After many years of demonstrated unflinching commitment to increasing forest and grassland cover, China's massive investment to protect the natural environment has not been in vain. As of 2021, the country has contributed over 25 percent of the world's entire foliage expansion. By 2025, China expects to increase forest and grassland cover to 24.1 percent and 57 percent, respectively, an indication that the country is not resting on its oars.

Presently, China is committing adequate resources to improving the natural environment. These investments are limiting mankind's deleterious impact on natural capital and creating millions of new green jobs to support sustainable development.

China is reaping significant social and economic rewards associated with this trajectory. According to a report (2021) released by the International Renewable Energy Agency in collaboration with the International Labor Organization, globally renewable energy jobs in 2020 reached 12 million, up from 11.5 million in 2019, with China alone contributing 39 percent, the largest share for a single country.

By prioritizing economic growth, which does not come at the expense of the natural environment, China is benefiting immensely from the increasing social, environmental and economic gains, which include creation of green jobs, conservation of biodiversity and accelerating the transition toward a green economy.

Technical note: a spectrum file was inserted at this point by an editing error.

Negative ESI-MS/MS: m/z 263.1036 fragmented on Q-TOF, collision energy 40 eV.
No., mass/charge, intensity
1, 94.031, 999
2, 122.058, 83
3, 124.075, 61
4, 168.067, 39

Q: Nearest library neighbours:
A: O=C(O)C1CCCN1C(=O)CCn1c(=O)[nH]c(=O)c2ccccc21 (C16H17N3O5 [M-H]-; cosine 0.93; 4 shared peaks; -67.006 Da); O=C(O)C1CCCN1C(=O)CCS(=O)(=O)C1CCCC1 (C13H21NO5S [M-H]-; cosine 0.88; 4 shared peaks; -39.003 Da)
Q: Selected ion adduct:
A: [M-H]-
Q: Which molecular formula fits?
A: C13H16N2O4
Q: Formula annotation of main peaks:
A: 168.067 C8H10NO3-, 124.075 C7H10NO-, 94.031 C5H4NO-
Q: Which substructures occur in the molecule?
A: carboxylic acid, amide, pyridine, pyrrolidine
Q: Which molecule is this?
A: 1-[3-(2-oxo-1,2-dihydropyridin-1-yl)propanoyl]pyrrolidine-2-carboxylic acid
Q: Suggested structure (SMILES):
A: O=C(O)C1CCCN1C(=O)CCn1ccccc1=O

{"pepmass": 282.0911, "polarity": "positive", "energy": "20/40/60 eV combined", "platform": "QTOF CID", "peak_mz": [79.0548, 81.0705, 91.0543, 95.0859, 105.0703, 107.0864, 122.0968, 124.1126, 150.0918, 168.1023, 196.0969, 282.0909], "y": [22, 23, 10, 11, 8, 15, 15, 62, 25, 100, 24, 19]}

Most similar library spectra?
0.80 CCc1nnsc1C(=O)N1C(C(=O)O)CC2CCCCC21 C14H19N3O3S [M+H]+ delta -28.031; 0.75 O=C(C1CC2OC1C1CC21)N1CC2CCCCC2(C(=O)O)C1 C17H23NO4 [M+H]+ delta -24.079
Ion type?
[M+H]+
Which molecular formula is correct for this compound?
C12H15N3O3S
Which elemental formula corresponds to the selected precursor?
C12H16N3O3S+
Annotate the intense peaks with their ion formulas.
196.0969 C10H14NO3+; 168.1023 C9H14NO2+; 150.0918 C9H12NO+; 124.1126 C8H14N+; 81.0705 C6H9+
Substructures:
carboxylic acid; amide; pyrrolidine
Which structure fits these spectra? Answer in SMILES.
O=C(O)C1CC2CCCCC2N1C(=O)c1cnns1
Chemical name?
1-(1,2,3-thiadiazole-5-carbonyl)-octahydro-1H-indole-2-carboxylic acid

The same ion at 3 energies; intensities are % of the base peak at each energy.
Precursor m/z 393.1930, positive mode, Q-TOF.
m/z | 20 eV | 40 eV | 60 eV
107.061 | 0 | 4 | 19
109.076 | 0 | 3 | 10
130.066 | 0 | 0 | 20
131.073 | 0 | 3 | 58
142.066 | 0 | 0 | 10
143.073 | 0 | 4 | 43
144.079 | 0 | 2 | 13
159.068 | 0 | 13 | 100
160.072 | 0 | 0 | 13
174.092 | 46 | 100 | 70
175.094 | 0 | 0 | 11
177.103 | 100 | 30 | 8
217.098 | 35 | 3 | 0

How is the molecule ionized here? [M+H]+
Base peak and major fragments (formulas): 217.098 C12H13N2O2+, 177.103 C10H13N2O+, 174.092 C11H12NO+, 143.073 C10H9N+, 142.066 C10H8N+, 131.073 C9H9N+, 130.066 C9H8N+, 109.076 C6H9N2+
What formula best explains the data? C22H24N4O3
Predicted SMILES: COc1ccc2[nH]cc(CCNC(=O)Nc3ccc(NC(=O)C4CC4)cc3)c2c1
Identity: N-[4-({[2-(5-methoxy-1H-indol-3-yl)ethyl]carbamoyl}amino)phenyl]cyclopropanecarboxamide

Certainly, if China stays dedicated to the transition toward a nature-positive future, the rewards are expected to increase considerably in the long term. A report (2022) from the World Economic Forum indicates that China is in a unique position to lead the transition to a nature-positive, net-zero and equitable economy.

Highlights from the report shows that 15 nature-positive transitions across three key socio-economic systems, which include food, land and ocean-use system, infrastructure and built-environment system and lastly, energy and extractives system, could generate $1.9 trillion (out of a global total of $10 trillion) in annual business value and create 88 million (out of a global total of 395 million) resilient jobs in China by 2030. Evidently, China accounts for more than 20 percent of the world's entire nature-positive business opportunities and employment, making the country one of the major contributors to the global transition.

 It is important to note that China's contribution to this global transformation is not confined within its borders. The Asian emerging power is directly involved in providing pertinent solutions to challenges associated with conserving biodiversity in developing countries. For example, during the virtual address of President Xi Jinping at the COP15 biodiversity summit in Kunming, the capital of southwest Yunnan Province, he announced the launch of a 1.5 billion yuan ($233 million) fund to support the protection of biodiversity in developing countries. By offering financial assistance to these countries, China is making a significant contribution to addressing a major drawback in the fight to protect the natural environment.